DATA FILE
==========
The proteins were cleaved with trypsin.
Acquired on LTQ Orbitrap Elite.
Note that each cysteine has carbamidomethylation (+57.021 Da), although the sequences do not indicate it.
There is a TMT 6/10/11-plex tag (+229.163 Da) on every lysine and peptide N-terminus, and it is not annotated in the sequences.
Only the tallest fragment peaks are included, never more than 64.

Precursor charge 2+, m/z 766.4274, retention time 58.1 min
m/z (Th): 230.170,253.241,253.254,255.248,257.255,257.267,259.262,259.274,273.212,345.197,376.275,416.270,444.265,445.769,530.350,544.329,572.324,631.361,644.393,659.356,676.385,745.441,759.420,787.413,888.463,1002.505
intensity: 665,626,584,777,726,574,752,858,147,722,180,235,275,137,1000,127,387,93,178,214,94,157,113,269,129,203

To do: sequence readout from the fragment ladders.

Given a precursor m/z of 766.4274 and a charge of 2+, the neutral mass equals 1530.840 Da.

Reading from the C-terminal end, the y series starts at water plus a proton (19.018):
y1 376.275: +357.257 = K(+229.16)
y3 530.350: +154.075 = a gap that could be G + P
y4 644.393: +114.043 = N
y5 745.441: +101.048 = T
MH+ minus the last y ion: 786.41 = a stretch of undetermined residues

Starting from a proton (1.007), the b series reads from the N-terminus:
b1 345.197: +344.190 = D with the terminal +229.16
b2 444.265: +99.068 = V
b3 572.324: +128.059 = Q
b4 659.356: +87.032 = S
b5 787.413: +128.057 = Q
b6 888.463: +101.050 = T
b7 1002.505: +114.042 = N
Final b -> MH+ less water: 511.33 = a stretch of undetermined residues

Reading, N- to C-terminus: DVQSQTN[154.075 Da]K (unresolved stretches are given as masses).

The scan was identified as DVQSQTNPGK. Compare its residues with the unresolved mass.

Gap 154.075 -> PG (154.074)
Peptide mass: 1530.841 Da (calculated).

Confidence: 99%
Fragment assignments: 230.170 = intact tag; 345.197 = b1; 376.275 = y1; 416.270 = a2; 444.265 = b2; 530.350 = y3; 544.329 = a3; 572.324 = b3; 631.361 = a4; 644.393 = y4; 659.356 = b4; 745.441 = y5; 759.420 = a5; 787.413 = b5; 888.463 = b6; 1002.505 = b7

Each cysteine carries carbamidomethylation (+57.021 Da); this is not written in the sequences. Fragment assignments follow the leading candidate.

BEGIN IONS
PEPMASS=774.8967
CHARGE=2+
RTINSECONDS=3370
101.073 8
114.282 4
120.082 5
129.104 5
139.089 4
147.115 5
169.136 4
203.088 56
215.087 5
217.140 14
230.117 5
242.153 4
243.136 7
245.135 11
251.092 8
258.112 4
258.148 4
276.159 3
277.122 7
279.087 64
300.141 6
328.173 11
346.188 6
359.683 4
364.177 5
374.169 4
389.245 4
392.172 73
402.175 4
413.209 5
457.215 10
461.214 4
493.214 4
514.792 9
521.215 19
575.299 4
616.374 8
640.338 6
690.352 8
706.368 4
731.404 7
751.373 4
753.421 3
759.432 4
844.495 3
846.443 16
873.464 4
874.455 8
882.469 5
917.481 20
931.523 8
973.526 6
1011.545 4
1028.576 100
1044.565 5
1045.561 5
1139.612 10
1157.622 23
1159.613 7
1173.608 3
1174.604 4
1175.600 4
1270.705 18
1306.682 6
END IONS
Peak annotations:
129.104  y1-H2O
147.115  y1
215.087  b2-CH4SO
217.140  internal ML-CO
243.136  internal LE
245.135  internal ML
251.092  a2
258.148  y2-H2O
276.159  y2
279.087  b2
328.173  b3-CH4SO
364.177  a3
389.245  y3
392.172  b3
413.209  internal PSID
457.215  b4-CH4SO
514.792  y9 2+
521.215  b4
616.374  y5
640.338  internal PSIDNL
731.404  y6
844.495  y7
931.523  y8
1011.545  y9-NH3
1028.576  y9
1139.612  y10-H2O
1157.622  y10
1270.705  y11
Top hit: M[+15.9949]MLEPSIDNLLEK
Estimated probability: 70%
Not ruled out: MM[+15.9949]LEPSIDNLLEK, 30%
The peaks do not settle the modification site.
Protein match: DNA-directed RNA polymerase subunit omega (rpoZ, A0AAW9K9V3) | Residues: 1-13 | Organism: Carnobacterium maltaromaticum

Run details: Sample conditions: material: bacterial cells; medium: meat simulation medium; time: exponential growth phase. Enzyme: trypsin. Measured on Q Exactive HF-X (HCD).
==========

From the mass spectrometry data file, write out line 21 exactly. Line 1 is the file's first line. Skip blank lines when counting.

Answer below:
b4 659.356: +87.032 = S